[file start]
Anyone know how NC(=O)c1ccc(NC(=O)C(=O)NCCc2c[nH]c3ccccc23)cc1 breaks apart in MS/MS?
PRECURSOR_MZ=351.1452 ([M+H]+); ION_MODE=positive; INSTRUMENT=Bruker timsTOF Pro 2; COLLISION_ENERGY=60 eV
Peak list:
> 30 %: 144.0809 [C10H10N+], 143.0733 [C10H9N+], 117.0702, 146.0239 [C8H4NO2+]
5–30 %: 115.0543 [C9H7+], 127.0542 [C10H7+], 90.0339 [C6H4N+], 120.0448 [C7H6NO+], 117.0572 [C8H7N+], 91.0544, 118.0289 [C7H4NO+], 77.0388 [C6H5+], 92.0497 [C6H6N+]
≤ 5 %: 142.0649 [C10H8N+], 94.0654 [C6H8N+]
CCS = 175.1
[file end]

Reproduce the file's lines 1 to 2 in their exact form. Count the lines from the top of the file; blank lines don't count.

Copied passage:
Anyone know how NC(=O)c1ccc(NC(=O)C(=O)NCCc2c[nH]c3ccccc23)cc1 breaks apart in MS/MS?
PRECURSOR_MZ=351.1452 ([M+H]+); ION_MODE=positive; INSTRUMENT=Bruker timsTOF Pro 2; COLLISION_ENERGY=60 eV